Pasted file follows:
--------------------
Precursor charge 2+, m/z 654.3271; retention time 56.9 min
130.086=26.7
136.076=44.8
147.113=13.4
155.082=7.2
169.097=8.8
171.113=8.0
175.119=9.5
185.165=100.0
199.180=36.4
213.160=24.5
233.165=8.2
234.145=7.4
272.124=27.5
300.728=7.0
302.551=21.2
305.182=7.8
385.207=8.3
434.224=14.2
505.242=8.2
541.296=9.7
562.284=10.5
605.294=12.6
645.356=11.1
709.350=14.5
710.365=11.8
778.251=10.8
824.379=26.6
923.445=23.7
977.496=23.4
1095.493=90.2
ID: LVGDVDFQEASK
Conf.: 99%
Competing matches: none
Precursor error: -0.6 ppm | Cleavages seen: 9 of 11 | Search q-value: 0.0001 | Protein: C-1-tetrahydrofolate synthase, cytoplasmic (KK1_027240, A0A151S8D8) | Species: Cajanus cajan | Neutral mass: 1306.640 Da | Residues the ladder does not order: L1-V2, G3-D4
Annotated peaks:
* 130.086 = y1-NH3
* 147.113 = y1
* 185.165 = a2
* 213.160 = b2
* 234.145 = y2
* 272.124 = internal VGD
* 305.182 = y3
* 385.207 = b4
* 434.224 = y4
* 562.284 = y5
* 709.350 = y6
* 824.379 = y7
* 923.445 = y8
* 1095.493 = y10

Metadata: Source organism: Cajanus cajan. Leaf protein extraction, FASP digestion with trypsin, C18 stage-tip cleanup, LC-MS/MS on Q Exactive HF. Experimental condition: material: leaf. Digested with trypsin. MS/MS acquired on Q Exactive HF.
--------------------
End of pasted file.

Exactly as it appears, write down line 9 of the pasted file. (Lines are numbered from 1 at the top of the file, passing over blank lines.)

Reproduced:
185.165=100.0